Pair cleared in '99 Mother's Day murder celebrate release

Kendrick Scott, 40,  walks out of the Wayne County jail and into his mother's waiting arms after spending nearly 20 years in prison for a crime that he didn't commit.

Detroit — After nearly two decades behind bars for a murder they say they didn't commit, Justly Johnson and Kendrick Scott walked out of the Wayne County Jail into the frigid air, the arms of family and friends — and freedom..

The men gave long hugs and kisses to their moms.

"I feel glad to be home," said Scott, 40, as cheers went up around him.

"I knew I was innocent from the time I got convicted," he said.

"I feel vindicated," said Johnson, 44. "I dreamed of this moment for 20 years. It's a tragedy and it's sickening that we had to suffer 20 years in the first place for the mistakes of the Detroit Police Department and anybody that was involved in this."

Justly Johnson, 44, hugs his mother Tisah Johnson after his release from the Wayne County jail Wednesday after spending nearly 20 years in prison for a murder that he didn't commit.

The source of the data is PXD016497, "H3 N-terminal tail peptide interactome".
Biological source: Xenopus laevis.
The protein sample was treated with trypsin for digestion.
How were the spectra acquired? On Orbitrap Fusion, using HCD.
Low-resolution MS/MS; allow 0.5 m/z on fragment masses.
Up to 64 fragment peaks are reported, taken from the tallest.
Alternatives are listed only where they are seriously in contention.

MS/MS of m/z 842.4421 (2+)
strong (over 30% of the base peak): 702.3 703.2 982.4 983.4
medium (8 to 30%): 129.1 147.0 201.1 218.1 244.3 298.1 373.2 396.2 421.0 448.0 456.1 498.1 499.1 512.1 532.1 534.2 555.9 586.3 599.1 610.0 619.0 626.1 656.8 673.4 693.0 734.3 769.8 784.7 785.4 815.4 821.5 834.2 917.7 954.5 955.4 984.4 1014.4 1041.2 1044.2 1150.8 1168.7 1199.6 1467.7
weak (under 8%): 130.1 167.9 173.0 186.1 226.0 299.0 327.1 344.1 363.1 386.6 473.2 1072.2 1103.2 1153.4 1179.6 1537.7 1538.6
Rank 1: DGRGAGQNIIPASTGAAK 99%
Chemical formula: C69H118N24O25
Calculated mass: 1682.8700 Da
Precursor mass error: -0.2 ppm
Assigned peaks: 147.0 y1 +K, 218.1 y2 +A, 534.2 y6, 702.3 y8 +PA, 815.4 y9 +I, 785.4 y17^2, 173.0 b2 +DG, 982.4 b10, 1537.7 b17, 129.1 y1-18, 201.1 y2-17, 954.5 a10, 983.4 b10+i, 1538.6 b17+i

The two men were cleared Wednesday by Judge Donald Knapp after the Wayne County Prosecutor's Office told the judge it was dismissing the case against the pair, who had been convicted in the shooting death of 35-year-old Lisa Kindred on Mother's Day in 1999.

The men, wearing green jail garb, smiled as Assistant Wayne County Prosecutor Athina Siringas announced the decision. 

Earnestine Smith beamed after hearing her son had been exonerated after spending nearly 20 years in prison for a murder he insists he didn't commit.

"He's coming home!" she exclaimed shortly after the case against Kendrick Scott and a second defendant, Justly Johnson, convicted of killing a woman on Mother's Day in 1999, was dismissed in Wayne County Circuit Court. 

Earnestine Smith, the mother of Kendrick Scott, reacts to news that her son and his co defendant were exonerated Wednesday of a 1999 murder conviction.

"It's been too long," said Smith, who watched the proceedings from a wheelchair. "They put my child in jail for nothing."

Kaurita Lamb, a friend of Johnson's, was joyful at the news.

"I’m happy ... he was innocent," Lamb said. "He was with me the day it happened. I was his alibi and nobody asked me (to testify). I know he didn’t do it. I’m so happy. It was a long time when you’re innocent. They need to do something different with the justice system, though." 

Later, Johnson's mother, Tisah Johnson, waited outside the jail for his release. "I didn't think it would happen but I never gave up faith," she said.

Johnson and Scott have steadfastly professed their innocence in the killing of Kindred, a Roseville mother who was shot in the heart as she waited outside her in-laws’ house on Bewick Street. A lone gunman rushed up and shot Kindred, who was in the family’s van with her three children.

Earlier this year, the Michigan Supreme Court ordered a new trial for Johnson and Scott.